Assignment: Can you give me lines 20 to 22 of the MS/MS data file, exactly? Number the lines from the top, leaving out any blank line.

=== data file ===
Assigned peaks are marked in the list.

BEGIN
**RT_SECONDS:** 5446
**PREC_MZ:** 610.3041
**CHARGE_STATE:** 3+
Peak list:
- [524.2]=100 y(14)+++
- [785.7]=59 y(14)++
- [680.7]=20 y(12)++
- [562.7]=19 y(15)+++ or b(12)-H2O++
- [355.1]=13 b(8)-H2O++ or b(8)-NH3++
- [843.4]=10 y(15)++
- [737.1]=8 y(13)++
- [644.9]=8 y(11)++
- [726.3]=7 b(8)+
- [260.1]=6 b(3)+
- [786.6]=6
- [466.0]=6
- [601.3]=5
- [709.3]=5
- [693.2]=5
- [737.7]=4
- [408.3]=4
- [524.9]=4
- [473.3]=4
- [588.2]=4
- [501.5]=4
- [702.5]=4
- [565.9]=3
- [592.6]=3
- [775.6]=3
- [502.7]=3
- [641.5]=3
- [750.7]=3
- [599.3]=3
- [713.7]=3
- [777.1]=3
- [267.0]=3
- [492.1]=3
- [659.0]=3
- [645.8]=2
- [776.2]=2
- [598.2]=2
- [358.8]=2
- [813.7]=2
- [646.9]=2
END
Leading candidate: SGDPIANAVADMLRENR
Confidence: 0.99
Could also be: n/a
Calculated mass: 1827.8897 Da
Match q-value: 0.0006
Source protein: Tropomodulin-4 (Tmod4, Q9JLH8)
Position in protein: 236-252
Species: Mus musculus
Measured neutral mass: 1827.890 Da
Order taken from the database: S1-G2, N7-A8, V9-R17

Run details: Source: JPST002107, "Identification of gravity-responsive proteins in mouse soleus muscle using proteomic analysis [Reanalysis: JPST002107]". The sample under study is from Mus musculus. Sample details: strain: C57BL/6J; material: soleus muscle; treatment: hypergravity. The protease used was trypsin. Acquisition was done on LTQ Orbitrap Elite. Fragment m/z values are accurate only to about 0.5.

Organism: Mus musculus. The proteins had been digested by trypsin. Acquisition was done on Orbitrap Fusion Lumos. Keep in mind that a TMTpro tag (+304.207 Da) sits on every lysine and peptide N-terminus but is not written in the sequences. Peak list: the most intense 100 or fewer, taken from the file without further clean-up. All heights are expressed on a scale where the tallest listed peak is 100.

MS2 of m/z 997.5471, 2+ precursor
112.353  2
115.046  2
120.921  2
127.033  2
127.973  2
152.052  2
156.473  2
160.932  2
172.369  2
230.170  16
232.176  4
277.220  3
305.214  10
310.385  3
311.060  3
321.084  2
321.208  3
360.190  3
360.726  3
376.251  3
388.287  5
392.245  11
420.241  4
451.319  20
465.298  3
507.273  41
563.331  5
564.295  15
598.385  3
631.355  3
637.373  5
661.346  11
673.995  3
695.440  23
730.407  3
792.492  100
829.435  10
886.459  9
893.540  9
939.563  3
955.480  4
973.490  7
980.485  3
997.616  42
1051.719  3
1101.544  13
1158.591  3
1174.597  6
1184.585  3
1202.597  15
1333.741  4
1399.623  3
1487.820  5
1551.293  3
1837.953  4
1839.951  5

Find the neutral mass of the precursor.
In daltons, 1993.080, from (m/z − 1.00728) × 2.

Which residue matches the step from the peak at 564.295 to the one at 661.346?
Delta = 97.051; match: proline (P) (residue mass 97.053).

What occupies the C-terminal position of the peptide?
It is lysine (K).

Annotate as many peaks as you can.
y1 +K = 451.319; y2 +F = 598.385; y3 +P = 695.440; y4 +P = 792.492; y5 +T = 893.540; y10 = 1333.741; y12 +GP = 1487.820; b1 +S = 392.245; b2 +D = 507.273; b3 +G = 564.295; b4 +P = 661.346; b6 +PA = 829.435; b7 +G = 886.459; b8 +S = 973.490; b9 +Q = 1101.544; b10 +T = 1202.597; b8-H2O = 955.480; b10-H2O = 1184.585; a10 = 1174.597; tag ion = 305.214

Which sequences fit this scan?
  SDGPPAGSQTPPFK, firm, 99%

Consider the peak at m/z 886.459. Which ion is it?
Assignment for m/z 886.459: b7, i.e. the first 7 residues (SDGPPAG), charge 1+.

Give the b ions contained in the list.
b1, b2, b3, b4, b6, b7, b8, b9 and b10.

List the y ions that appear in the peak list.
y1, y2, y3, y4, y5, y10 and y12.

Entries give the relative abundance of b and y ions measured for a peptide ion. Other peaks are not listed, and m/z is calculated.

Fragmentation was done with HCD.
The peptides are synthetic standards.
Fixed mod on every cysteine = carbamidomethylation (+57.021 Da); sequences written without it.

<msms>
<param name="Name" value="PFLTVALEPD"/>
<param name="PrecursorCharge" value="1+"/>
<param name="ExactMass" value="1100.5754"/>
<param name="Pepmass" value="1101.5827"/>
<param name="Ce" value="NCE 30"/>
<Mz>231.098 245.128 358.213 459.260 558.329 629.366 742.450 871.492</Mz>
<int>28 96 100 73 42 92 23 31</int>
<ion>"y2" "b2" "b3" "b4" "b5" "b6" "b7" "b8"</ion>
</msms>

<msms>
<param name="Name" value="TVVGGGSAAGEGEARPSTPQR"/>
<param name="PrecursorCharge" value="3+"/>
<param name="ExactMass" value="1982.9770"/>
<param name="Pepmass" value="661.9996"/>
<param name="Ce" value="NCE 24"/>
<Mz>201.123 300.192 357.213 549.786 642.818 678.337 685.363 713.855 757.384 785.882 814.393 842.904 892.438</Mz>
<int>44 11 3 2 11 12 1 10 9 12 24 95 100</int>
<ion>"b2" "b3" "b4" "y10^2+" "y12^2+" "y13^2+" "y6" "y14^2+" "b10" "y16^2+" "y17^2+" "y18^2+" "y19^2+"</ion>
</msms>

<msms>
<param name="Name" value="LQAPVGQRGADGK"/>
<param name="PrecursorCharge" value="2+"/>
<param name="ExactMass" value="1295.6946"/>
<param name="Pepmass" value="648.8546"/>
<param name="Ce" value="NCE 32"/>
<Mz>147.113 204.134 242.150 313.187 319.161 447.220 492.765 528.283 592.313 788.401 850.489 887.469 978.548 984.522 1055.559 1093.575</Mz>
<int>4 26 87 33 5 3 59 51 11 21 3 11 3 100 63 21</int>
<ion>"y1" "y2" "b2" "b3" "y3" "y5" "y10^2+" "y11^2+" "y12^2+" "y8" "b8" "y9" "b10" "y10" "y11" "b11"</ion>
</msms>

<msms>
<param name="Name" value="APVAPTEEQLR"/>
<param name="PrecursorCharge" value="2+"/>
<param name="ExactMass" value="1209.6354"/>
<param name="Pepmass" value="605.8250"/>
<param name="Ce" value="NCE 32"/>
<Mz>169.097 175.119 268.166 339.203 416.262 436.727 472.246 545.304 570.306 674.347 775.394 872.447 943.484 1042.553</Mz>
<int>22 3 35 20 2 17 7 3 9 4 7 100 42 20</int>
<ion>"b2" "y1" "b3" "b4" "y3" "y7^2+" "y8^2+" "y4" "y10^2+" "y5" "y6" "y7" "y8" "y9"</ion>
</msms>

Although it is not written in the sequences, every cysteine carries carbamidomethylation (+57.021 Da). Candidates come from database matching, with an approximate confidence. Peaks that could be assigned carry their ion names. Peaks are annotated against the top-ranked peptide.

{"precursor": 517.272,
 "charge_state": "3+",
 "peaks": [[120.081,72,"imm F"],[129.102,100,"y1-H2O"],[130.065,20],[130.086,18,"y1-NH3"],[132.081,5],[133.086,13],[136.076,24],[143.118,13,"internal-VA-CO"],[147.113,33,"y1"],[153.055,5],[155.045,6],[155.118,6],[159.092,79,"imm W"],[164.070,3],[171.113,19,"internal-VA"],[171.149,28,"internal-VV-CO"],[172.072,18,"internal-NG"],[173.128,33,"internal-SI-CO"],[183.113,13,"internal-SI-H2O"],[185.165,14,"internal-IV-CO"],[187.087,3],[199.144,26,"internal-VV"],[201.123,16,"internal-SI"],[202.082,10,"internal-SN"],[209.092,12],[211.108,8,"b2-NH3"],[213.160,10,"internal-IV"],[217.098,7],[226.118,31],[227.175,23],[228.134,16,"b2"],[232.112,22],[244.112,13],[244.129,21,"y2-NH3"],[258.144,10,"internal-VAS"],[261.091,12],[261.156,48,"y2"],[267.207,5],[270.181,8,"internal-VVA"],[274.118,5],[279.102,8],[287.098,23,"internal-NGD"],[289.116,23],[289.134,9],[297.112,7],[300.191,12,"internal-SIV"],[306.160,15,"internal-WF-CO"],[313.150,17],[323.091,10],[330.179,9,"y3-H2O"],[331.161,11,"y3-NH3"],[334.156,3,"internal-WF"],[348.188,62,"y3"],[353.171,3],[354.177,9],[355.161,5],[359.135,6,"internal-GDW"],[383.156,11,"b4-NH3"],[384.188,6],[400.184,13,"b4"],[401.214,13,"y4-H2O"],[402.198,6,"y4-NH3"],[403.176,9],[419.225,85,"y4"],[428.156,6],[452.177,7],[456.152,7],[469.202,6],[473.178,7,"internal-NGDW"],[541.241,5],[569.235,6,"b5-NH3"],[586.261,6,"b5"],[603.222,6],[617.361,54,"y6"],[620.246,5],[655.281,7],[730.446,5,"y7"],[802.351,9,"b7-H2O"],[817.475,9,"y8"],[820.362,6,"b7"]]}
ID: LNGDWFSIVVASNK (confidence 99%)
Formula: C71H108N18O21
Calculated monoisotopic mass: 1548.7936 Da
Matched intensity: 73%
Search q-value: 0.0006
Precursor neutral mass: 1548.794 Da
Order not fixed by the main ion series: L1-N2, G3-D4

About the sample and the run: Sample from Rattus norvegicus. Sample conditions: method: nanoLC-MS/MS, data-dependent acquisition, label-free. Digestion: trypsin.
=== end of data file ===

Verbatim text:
- [709.3]=5
- [693.2]=5
- [737.7]=4